Harry Mazadoorian ()

It’s often difficult to watch the local news on television. Tales of conflict and breakups of relationships leading to unfortunate, often violent, conclusions seem commonplace.

How could this be we ask as we watch or read about a terrible outcome? How did the situation get so out of hand? Was there no one there to intervene we wonder?

Regrettably, the answer is often no—there was no one to intervene, to introduce a voice of reason, to mediate a situation which could have been salvaged.

But one exception, and an exception which has time and again played a critical role in averting potentially disastrous results, has been the many community mediation centers throughout our country.

These grassroots centers, which began to emerge in the 1960s and ’70s, have provided vital dispute resolution services to the most needy and vulnerable of our society. While they have achieved great success in resolving a wide variety of thorny disputes arising from interpersonal issues, they have also served as a model for dispute avoidance by the programs and trainings they regularly provide. Peer mediation programs, court diversion programs and mediation training are but a few of the invaluable services provided.

The growth of these centers has proven to be phenomenal. More than 400 centers utilizing some 20,000 volunteer mediators have been operating throughout the country, each with its personalized array of programs and services tailored to the communities in which they operate.

A shining example of a respected community mediation center is Community Mediation Inc. serving Greater New Haven. The programs of CMI address many types of disputes: In a recent annual report, board president Bill Stempel pointed out that while the beginning of the organization was rooted in neighborhood-related disputes, the spectrum has widened dramatically to include schools, victim/offender, religious, property and environmental disputes, among many others. Training itself has become a major part of the activity of such organizations: those trained include students, police officers, offenders about to reenter the mainstream society, governmental and nonprofit employees, and on and on.

Just as varied as the programs is the makeup of the mediation centers themselves. In Connecticut, CMI operates as a free-standing nonprofit. In Michigan, however, centers operate within the Office of Dispute Resolution (ODR) of the Michigan Supreme Court. Under Michigan law, the Office of Dispute Resolution provides funding to entities, which in turn render the actual dispute resolution services.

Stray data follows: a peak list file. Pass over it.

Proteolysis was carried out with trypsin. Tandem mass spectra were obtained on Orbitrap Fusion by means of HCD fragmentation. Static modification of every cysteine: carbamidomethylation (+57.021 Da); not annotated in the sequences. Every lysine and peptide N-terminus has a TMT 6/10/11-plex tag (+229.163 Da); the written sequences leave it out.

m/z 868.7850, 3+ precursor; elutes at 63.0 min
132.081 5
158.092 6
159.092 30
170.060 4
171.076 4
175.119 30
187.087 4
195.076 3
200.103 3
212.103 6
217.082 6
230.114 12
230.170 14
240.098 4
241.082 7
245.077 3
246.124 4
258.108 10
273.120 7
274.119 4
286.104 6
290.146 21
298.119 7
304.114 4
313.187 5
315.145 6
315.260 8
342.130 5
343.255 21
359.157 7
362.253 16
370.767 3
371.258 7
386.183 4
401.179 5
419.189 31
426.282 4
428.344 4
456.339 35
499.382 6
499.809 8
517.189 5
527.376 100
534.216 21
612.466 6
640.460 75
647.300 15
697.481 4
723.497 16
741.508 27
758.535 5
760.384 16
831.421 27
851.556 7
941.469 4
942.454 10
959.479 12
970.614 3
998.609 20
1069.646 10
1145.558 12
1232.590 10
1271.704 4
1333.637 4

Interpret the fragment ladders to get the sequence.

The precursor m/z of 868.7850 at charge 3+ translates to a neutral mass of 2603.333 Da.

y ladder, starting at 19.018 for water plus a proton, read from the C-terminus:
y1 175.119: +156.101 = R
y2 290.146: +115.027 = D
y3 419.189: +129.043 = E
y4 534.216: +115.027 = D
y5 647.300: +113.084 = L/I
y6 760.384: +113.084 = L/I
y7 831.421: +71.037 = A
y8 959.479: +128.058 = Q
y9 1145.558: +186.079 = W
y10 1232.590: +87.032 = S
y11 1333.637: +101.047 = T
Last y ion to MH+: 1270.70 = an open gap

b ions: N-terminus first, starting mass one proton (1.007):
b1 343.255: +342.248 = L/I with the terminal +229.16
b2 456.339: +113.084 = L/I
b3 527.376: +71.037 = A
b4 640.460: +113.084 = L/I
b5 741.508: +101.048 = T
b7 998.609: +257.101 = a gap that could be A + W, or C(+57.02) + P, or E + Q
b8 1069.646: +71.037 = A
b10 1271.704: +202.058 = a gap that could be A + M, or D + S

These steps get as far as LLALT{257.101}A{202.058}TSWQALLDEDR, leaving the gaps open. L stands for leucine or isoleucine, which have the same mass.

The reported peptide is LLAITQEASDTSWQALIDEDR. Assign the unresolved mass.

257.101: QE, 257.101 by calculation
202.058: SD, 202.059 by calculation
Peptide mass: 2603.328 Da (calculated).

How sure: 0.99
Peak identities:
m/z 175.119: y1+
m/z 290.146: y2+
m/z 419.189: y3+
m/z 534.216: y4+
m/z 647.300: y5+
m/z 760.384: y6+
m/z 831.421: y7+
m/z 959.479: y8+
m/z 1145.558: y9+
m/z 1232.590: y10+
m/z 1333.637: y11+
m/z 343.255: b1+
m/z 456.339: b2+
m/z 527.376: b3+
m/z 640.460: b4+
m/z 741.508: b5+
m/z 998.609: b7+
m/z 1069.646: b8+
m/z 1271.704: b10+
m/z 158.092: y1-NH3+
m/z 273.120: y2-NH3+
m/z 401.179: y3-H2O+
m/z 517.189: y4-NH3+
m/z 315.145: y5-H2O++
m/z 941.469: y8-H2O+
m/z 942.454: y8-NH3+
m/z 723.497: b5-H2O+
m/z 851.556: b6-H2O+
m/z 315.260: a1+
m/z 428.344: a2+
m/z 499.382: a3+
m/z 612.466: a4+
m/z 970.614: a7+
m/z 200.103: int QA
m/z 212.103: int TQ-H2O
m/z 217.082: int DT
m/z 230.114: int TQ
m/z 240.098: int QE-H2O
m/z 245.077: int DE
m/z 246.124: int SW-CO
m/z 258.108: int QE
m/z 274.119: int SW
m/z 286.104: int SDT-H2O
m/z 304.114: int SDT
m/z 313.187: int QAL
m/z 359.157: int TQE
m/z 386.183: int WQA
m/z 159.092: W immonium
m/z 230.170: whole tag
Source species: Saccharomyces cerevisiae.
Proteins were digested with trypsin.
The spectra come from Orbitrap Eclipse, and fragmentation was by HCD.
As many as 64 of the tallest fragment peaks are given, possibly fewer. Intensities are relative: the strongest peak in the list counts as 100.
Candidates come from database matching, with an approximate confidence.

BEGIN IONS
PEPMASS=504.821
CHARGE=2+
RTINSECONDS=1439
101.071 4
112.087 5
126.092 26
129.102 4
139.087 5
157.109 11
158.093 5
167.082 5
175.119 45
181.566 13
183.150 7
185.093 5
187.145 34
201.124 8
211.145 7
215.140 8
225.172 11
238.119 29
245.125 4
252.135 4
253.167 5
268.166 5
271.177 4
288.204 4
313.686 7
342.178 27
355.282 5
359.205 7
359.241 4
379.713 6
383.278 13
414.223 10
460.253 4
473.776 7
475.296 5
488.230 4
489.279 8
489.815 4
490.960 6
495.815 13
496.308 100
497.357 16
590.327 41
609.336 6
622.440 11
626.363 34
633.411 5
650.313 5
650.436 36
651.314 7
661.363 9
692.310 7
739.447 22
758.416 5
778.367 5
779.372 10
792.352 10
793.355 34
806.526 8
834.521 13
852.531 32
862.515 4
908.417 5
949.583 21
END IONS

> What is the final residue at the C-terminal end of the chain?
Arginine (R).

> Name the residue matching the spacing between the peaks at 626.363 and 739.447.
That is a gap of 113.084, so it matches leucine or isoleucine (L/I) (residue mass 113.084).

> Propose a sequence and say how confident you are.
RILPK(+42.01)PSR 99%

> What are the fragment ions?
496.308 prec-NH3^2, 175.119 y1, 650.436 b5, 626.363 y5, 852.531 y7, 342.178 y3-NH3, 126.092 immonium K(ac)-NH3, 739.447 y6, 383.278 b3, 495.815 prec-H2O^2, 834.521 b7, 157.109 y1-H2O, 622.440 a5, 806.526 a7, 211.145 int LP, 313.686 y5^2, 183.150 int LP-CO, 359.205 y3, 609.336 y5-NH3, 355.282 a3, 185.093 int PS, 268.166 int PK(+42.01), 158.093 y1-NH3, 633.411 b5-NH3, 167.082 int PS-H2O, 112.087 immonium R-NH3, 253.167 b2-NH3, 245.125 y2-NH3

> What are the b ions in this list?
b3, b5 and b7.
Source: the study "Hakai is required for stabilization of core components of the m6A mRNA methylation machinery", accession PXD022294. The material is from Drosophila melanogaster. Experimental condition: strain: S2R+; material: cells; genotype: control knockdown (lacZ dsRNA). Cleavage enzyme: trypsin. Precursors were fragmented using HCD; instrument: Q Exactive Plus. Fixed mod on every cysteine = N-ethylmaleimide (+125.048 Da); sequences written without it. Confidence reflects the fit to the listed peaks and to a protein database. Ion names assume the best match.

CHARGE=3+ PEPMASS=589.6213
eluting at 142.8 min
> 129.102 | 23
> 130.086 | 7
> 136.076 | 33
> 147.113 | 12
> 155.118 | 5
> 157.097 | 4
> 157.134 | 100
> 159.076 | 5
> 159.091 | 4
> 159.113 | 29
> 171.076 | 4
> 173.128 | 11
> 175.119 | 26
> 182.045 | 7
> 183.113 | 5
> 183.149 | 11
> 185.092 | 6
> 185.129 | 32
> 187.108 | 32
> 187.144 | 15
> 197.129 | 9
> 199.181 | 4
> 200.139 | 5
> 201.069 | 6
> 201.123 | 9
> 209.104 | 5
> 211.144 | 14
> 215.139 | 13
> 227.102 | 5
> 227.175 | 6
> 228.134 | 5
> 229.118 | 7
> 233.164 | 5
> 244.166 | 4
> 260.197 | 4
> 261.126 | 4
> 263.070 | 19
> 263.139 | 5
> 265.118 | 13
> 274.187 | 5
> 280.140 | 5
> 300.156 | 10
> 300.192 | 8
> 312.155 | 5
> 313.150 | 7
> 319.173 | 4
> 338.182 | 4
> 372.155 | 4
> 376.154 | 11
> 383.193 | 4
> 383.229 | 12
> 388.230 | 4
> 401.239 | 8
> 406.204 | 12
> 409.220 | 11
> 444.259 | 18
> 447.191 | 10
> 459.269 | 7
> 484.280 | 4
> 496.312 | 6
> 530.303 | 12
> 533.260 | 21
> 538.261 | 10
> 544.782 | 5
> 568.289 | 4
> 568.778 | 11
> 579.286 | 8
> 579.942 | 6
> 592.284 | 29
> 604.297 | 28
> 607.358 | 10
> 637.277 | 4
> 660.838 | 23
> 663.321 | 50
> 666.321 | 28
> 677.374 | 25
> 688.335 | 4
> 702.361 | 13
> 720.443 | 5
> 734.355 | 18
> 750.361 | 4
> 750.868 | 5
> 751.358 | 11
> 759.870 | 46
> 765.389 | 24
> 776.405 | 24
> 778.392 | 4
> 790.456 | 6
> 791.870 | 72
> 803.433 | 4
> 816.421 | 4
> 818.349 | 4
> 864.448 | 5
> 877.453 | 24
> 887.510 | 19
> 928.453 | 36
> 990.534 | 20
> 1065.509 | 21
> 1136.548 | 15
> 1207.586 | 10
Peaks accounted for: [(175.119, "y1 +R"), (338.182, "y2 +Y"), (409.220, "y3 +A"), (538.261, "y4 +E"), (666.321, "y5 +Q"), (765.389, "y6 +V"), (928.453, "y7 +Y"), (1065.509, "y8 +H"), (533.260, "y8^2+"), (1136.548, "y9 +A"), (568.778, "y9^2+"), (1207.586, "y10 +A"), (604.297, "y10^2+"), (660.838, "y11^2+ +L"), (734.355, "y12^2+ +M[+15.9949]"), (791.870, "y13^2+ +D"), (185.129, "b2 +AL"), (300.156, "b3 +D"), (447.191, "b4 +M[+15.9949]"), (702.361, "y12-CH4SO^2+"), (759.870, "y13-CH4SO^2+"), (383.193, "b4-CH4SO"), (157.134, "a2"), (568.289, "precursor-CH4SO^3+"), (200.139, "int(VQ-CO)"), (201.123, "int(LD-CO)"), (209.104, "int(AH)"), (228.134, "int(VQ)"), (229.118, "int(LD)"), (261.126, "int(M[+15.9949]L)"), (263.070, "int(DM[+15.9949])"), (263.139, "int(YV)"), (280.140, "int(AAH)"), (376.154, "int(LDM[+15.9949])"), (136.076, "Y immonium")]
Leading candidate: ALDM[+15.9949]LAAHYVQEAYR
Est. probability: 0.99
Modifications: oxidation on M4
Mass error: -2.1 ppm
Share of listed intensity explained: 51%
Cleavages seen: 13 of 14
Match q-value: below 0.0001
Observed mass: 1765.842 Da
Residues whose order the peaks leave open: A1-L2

Numerous other models exist throughout the country, each model presenting certain benefits as well as disadvantages. The director of the Michigan ODR reports benefits including a unified approach to training and services as well as an advantage in obtaining grants through a state-level office. A disadvantage, however, is that many of the local programs eventually become perceived as extensions of the court, sometimes impeding external funding possibilities.

The Connecticut model, CMI, is a self-standing nonprofit responsible for raising its funds. It has its own independent board, made up of leaders, including many well-known members of the bar and from the communities it serves. Founder Charlie Pillsbury and current executive director Brenda Cavanaugh are well-known and widely respected nationally.

The winter 2013 issue of the American Bar Association’s Dispute Resolution Magazine selected the community mediation movement as its theme and spotlighted the importance and accomplishments of the numerous centers across the country. And yet the one haunting tone which was stressed in virtually all of the articles was the vulnerability of these great organizations.

A recent article on community mediation centers, reported that 99 percent of the centers nationwide reported funding concerns and a fear of financial instability as the No. 1 concern.

The most recent economic downturn has clearly taken its toll in community mediation centers in Connecticut. While active programs once thrived in Hartford and Norwalk, CMI now stands as the only standalone community center in Connecticut, even though other related programs continue in other communities.

In the case of CMI, the financial numbers are troubling. The current budget is one half of what it was in 2009 and the recent annual reports tell a grim story of substantially reduced governmental funding. Program cutbacks and staff reductions have followed the funding reductions.

While other mediation programs continue, including judicial housing, foreclosure, family and small claims efforts, CMI has the capacity to provide substantial additionally needed vital services by trained mediators.

In these days of uncertain economic times, everyone is looking for a wise investment, guaranteed to produce great returns. Very few of these exist. But community mediation is an exception. A modest additional investment of both governmental and philanthropic funds are guaranteed to make a major difference in many of the issues which plague all of our communities.

An increased investment in community mediation could very well break the sad cycle of violence and breakdown of interpersonal relations which we so often see on the evening news. It’s a worthy investment which we should all advocate and support—an investment with a track record of producing guaranteed positive results.

The cost is relatively modest. But the payoff is unlimited.•